It's Time To Redefine News

from the about-time dept

Last week, we suggested that newspapers need to stop defining themselves as newspapers. That's defining themselves by a specific product, not the benefits people get from the offering. Instead, we felt that newspapers should start thinking of themselves as news organizations -- more broadly defining what they do. However, that leaves open a really important question about how do you then define "news." We recently covered the somewhat controversial report about how user-curated news aggregation sites tend to highlight different stories, compared to editor-managed news sites -- which really does open up the question of what really is news for people these days. Luckily, Jeremy Wagstaff has taken a fantastic stab at answering that question with a new column on how "news" is being redefined. He notes that the entire concept of "news" no longer fits with what many journalists think news is. It used to be about delivering important information from the source to the people who could make use of that information. News, he notes, is simply information. It's information that is new and/or useful and interesting to each individual. And, in a hyper-connected world with so much information flowing all the time, there's "news" all around, but it's different for everyone and it doesn't involve having a single professional determine what is news.
"What we're seeing with the Internet is not a revolution against the values of old media; a revolution against the notion that it's only us who can dictate what is news. What we're seeing is that people get their news from whoever can help them answer the question they're asking. We want the headlines, we go to CNN. But the rest of the time, "news" is for us just part of a much bigger search for information, to stay informed.
So, if we're redefining newspapers as news organizations and then redefining news itself as the information that's most important to any individual at that time, it starts to open up a lot of possibilities for where newspapers should be headed (though, it doesn't seem like many are looking in that direction).


Reader Comments (rss)

(Flattened / Threaded)

  1.  
    identicon
    Wes, Oct 4th, 2007 @ 7:13pm

    You just described PegasusNews in Dallas

    A bunch of former mainstream media folks in Dallas got fed up with the way "news" was being done, and started PegasusNews. It's been up and running for a couple years now, and... They've been running this definition of news!!

    -Wes

     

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  2.  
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    Joe Blow, Oct 4th, 2007 @ 8:32pm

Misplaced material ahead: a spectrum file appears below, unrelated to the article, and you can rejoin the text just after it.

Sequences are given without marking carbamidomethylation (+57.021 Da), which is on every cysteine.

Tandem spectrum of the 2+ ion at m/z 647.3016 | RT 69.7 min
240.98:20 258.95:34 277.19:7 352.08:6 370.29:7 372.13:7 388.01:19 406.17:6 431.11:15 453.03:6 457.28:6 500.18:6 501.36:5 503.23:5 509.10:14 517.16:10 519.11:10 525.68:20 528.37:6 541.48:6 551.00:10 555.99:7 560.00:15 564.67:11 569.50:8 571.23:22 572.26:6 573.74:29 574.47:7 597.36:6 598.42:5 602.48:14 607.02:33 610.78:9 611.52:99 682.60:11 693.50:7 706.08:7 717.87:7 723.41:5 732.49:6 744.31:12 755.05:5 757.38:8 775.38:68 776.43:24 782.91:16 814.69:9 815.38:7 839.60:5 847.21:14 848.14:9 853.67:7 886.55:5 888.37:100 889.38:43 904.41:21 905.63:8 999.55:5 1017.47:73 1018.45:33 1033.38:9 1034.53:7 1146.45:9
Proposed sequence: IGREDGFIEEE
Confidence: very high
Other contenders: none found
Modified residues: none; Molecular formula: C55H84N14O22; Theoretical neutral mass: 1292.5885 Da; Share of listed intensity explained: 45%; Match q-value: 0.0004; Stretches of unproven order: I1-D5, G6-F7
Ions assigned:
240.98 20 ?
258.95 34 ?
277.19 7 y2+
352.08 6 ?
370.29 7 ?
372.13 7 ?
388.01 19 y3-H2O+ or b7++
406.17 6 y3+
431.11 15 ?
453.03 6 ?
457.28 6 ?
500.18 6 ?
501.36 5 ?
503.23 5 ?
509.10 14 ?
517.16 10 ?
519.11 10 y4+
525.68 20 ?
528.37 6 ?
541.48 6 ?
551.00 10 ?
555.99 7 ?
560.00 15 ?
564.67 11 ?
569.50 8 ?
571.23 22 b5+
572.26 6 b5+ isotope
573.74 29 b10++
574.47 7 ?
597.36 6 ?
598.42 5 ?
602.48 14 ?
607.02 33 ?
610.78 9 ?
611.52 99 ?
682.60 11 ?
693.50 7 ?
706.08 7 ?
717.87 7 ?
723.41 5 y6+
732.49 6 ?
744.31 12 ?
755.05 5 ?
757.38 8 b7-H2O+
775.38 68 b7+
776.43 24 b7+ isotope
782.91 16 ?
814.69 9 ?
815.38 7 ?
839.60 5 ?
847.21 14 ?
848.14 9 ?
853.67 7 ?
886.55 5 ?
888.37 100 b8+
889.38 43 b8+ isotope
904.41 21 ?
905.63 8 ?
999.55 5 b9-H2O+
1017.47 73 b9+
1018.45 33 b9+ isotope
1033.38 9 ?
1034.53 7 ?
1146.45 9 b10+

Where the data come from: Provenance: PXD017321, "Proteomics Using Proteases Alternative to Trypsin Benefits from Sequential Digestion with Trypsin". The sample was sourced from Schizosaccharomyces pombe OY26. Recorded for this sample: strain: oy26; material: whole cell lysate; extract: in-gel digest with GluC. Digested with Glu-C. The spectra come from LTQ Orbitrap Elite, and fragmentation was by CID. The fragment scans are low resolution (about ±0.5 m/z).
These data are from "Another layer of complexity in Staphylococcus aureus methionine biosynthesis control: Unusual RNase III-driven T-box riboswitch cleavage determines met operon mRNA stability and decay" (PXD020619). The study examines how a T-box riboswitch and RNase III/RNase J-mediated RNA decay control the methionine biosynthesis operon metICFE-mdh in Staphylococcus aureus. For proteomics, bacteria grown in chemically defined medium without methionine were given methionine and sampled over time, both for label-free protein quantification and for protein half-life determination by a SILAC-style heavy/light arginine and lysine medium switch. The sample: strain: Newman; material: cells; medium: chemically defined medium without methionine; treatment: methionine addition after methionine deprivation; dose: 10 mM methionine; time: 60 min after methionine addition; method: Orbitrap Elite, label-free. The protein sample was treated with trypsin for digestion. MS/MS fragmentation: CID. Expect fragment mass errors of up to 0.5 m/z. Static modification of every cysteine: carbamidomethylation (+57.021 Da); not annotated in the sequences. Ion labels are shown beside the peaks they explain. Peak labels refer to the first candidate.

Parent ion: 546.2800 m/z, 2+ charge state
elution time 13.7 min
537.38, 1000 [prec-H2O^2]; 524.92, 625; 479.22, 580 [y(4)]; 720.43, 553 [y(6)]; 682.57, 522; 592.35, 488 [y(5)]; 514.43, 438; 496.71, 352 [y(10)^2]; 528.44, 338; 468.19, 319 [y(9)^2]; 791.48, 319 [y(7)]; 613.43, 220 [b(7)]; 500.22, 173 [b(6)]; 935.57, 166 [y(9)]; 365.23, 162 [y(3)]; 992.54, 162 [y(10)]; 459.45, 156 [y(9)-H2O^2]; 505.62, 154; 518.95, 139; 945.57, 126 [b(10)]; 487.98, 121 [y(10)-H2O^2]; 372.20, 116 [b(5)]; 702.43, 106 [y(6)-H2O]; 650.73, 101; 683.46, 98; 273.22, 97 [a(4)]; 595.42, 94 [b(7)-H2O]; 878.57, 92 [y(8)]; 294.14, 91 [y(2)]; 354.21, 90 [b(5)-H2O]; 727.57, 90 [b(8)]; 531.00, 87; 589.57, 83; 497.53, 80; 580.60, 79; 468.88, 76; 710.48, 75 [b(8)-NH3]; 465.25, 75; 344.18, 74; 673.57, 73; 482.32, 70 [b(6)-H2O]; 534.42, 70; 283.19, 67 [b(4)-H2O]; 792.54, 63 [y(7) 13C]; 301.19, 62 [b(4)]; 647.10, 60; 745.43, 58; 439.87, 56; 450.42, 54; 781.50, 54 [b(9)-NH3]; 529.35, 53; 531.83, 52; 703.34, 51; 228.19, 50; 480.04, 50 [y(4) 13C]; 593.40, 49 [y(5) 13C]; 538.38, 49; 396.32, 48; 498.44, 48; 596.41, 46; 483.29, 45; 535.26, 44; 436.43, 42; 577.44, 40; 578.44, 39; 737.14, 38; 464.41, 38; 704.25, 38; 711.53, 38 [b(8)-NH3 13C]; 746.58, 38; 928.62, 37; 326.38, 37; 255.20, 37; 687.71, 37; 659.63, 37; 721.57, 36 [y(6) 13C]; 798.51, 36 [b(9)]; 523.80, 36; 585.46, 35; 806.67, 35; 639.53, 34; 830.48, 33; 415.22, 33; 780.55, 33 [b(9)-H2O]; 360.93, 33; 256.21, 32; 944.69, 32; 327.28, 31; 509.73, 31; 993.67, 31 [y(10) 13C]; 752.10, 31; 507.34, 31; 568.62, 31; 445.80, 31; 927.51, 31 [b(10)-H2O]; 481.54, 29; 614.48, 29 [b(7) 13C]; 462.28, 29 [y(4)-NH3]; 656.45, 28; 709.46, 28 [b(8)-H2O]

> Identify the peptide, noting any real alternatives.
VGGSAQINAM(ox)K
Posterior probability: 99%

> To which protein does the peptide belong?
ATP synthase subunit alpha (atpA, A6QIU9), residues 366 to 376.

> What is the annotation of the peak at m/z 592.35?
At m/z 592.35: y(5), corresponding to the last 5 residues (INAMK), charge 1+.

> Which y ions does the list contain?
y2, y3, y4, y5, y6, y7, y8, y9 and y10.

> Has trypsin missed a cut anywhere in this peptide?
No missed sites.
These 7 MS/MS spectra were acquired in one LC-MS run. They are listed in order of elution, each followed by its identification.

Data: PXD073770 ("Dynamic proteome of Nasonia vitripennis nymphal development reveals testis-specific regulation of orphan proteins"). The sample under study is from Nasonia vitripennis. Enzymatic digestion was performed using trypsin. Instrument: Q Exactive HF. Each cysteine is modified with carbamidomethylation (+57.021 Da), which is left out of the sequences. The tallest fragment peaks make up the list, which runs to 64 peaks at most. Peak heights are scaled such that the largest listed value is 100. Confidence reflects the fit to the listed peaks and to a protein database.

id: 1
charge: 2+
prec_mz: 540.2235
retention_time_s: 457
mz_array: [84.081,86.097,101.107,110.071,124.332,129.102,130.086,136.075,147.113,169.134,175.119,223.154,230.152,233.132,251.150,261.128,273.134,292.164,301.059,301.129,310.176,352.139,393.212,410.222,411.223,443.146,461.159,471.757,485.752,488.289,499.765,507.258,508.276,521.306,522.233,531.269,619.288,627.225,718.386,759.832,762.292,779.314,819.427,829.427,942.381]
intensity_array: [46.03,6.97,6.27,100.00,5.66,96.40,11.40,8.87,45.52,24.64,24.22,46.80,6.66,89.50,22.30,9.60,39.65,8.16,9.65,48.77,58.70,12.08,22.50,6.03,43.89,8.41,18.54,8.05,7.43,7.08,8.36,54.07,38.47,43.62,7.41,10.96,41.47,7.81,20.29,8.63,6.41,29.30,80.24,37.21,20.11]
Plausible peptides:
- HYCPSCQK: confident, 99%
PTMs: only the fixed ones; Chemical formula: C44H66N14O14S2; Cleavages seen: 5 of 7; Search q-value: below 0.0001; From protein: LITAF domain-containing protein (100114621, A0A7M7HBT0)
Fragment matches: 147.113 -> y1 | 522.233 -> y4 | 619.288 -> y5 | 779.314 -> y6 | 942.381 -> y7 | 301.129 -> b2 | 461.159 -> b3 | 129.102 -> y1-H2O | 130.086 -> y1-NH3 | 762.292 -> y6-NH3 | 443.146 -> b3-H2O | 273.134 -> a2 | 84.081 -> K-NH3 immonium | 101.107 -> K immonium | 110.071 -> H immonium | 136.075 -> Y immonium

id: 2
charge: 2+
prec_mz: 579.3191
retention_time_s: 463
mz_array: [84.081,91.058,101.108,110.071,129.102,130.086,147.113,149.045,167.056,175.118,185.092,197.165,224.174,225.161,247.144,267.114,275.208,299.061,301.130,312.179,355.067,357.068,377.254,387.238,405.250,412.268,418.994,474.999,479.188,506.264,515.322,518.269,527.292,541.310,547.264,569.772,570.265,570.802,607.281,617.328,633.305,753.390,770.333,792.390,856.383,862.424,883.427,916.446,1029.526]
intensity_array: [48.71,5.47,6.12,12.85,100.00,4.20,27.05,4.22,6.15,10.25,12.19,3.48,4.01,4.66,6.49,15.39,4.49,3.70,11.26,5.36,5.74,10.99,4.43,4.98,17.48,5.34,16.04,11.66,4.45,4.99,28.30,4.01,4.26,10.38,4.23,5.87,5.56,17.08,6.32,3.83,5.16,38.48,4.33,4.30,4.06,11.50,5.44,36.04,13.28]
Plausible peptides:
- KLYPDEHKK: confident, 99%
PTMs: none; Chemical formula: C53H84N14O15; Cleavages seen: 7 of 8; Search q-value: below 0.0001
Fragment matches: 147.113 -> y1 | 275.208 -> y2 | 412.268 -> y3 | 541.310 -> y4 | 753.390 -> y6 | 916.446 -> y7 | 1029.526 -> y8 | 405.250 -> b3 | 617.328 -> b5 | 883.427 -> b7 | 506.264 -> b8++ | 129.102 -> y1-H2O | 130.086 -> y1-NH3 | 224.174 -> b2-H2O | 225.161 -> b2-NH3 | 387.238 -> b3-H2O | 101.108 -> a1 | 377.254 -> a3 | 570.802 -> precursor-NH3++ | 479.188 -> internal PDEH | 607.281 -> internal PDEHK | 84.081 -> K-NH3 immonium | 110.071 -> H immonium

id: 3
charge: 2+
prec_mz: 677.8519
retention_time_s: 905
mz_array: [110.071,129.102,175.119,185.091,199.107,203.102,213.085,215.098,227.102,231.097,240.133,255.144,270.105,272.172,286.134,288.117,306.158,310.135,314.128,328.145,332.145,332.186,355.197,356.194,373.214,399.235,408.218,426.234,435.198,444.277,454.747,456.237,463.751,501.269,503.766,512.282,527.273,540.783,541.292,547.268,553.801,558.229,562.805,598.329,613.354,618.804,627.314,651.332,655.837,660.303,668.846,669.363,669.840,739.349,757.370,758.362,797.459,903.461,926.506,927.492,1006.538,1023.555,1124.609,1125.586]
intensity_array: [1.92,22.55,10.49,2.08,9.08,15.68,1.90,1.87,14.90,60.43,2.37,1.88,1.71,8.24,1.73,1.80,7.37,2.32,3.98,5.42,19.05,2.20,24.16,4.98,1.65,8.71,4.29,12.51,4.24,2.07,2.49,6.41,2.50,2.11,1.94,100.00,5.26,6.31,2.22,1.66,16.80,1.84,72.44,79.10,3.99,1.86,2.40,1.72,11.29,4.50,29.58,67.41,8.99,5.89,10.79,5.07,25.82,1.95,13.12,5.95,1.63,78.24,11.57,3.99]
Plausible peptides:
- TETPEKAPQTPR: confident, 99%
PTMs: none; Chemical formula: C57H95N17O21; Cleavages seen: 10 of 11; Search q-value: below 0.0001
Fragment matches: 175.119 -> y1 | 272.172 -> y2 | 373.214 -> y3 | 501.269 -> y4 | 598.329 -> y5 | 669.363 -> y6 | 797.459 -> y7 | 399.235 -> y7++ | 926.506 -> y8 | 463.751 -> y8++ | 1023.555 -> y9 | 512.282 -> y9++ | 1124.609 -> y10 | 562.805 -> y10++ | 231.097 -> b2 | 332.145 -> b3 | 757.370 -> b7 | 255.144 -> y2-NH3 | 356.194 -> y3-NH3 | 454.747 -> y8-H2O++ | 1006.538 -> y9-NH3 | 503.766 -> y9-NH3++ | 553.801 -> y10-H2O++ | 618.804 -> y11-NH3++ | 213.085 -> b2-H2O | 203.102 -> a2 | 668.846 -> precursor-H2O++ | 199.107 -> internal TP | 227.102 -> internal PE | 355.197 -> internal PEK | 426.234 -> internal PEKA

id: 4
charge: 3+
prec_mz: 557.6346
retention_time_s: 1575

Why do you think Google is worth $180bln

    The company is worth so much because it does best what no other "news" organisation can, provide information. That article is correct. If I want headlines I go to CNN, but if I want information, I go to Google, and from Google, to my information! Want to know what I think is great? This revolution in information is just starting now. What will it be like in 50 years?

     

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  3.  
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    Lawrence D'Oliveiro, Oct 4th, 2007 @ 11:21pm

    Longest-lived definition

    Only one definition of "news" seems to have stood the test of time, and that's the one from William Randolph Hearst: "News is what somebody doesn't want published. Everything else is advertising".

     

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  4.  
    identicon
    Ray, Oct 5th, 2007 @ 1:19pm

    The Cult of the Amateur

    I've been reading The Cult of the Amateur by Andrew Keen. He claims that amateur reporters / citizen journalists are destroying mainstream news. He comes across as an elitist who doesn't want "amateurs" like me to have a voice. While he raises some valid issues like privacy and false indentity, he especially rants against bloggers.

    Well, if the New York Times did its job before the war and questioned the "facts" used to justify the invasion of Iraq, maybe more people would keep reading it.

    Ray

     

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  5.  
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    Jeff Tippett, Jan 24th, 2008 @ 7:13am

    Let me pull...

    This is so right on. Perhaps we bore of news being pushed on us. I used to be a morning show junkie. Now, I can't stand it. I don't want someone else to determine what news I get fed...I don't want them to determine when I get it...and I don't want them to interrupt me with push marketing while I'm waiting. Most, I think, would agree that the traditional newspaper is imploding. We all still want the news...we just want it in a different way. So, nothing has changed...and yet everything has changed.

    Jeff Tippett
    calvertcreative.com

     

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